Conversely, any ray of light in the acrylic plastic which hits an outer surface in contact with air at an angle greater than 42.2 degrees with the perpendicular cannot escape but is reflected from the surface internally and rebounds at an equal and opposite angle within the plastic. Where the two surfaces of the acrylic plastic are parallel, as with the center section 23, the internally reflected rays rebound from one surface to the other advancing lengthwise through the material.
It is understood that when the dye in the fluorescent plastic fluoresces it emits light at an angle of 90 degrees relative to the angle of incidence of the absorbed light or radiation. Whereas any light entering the central section 23, through opposed faces 35 and 36, does so at or below the critical angle, the fluorescent light, resulting from the portion of the light which is absorbed by the dye, is generally emitted such that the angle of incidence of the emitted fluorescent light with the opposed face 35 or 36 is at or above the critical angle causing internal reflection of the resultant fluorescent light along the length of the central section 23.
When the internally reflected fluorescent light reaches the front edge 25 or a rear edge 55 thereof, the angle of incidence therewith is below the critical angle, allowing the fluorescent light to escape therethrough, such that the front edge 25 appears to glow. The further the central section extends into the internal portion of the light panel box 1, the brighter or more intense the fluorescent light emitted at the front edge 25 appears because of the increase in the amount of fluorescent material and the corresponding increase of fluorescent light emitted thereby.
Although abutment of the ends of the first and second sections 21 and 22 of each lens 2 and 3 against the respective central section 23 will change the angle of refraction of the light thereacross, it is not believed that any significant loss of light therethrough occurs and most if not all of the fluorescent light is guided out the front edge 25 through internal reflection.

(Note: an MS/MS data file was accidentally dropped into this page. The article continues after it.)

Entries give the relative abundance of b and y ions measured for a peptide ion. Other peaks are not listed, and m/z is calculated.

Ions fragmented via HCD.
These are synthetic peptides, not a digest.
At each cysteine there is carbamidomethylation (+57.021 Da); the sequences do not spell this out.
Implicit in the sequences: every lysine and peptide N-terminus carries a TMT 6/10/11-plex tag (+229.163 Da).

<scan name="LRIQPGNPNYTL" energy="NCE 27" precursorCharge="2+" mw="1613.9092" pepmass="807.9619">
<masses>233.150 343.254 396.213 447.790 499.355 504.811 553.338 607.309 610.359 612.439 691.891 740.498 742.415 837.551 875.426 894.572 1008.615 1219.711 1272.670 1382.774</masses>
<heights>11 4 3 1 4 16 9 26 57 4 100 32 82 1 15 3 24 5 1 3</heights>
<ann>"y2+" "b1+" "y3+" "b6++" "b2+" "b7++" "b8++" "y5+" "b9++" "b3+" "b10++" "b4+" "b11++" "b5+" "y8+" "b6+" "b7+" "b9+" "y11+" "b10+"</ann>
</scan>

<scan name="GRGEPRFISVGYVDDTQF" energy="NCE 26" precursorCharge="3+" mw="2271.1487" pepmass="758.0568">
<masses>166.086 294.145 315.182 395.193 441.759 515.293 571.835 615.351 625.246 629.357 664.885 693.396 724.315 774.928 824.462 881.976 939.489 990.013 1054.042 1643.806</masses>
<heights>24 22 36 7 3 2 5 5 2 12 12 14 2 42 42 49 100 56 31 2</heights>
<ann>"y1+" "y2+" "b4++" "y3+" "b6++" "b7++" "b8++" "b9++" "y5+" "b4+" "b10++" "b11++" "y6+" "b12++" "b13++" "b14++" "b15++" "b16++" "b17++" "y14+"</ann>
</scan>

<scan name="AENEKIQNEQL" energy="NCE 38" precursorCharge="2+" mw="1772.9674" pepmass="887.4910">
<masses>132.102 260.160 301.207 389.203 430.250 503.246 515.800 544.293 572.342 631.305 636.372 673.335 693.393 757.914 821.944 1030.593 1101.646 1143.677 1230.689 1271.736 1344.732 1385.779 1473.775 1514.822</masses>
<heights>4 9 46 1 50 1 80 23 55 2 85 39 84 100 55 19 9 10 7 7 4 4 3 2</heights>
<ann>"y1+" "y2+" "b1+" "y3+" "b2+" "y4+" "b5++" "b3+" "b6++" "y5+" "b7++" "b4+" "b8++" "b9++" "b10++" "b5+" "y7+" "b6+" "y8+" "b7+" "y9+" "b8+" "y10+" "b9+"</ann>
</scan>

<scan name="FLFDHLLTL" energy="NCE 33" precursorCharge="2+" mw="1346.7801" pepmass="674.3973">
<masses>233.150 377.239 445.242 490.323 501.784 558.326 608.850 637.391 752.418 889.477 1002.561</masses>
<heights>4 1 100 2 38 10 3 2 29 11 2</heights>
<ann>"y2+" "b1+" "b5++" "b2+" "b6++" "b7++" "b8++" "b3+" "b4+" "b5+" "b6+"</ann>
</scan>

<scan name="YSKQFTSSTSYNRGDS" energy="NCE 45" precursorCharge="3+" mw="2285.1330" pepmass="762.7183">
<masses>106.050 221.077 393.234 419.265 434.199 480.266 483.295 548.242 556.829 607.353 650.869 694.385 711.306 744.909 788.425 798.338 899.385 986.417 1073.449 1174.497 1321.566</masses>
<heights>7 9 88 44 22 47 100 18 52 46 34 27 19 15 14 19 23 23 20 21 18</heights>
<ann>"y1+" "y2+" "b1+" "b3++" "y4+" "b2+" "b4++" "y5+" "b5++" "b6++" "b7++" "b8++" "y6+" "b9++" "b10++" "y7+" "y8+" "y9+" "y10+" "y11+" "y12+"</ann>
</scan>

The central section 23 generally functions as an optical wave guide, concentrating and directing light to the front edge 25 thereof. Because of this optical effect, the narrow center line 48 of each lens 2 and 3 stands out in sharp contrast to the dark stripe 40 and displays a fluorescent glow. The reflection of the narrow center line 48 is therefore more visually perceptible on the automobile body surface 50 than in previous embodiments.
FIGS. 3 through 6 show an alternative embodiment of a lens 61 of the present invention adapted for use in a flaw highlighting light panel booth 62, such as disclosed in U.S. Pat. Nos. 5,436,726 and 5,583,640. The lens 61 is adapted for use with a lens support frame 63 typical of conventional fluorescent light fixtures. The lens support frame 63 generally comprises four C-channel members; end channel members 65 and 66, bottom channel member 67 and top channel member 68 which is not shown. The lens support frame 63 is shown in FIG. 3 hingedly secured to frame member 69 of the booth 62 and with the top channel member 68 removed to permit insertion of the lens 61 therein.
The lens is formed from five sections of acrylic sheet material including: first, second and third face sections 71, 72 and 73 and first and second rearwardly projecting intermediate sections 74 and 75 which are secured between the face sections 71, 72 and 73 as generally shown in FIG. 4. Front edges 78 and 79 of rearward projecting sections 74 and 75 extend flush with a front face 81 of the lens 61.
The rearwardly projecting sections 74 and 75 are shorter than the face sections 71, 72 and 73 and secured therebetween such that ends 84 and 85 of the rearwardly projecting sections 74 and 75 are spaced inward from ends 86 and 87 of the lens 61. The inward spacing of ends 84 and 85 of rearwardly projecting sections 74 and 75 is shown for one end 86 of the lens 61 in FIGS. 5 and 6. The opposite end 87 is of similar construction. Inward spacing of the rearwardly projecting sections 74 and 75 allows the ends 86 and 87 of lens 61 to be slidingly secured within the end channel members 65 and 66 of the lens support frame 63 to support the lens thereby.
The rearwardly projecting sections 74 and 75 are formed from fluorescent acrylic plastic as discussed above and the face sections 71, 72 and 73 are formed from a translucent light colored (preferably yellow or white) plastic sheet material. Dark colored opaque stripes or bands 90 and 91 are applied to the lens 61 generally in the manner discussed above for lenses 2 and 3, with each dark colored opaque band 90 and 91 centered on a respective rearwardly projecting section front edge 78 and 79, which is masked off during the painting process. The edges of the dark colored opaque bands 90 and 91 are applied so as to be wavy and indistinct as with lenses 2 and 3.
The lens support frame 63 supports the lens 61 across a fluorescent light fixture 90 which incorporates a plurality of fluorescent lights 94 to backlight the lens. The optical properties of the rearwardly projecting sections 74 and 75 result in the emission of a narrow center line or band of relatively bright fluorescent light as discussed with respect to lenses 2 and 3 which facilitates the detection of dents.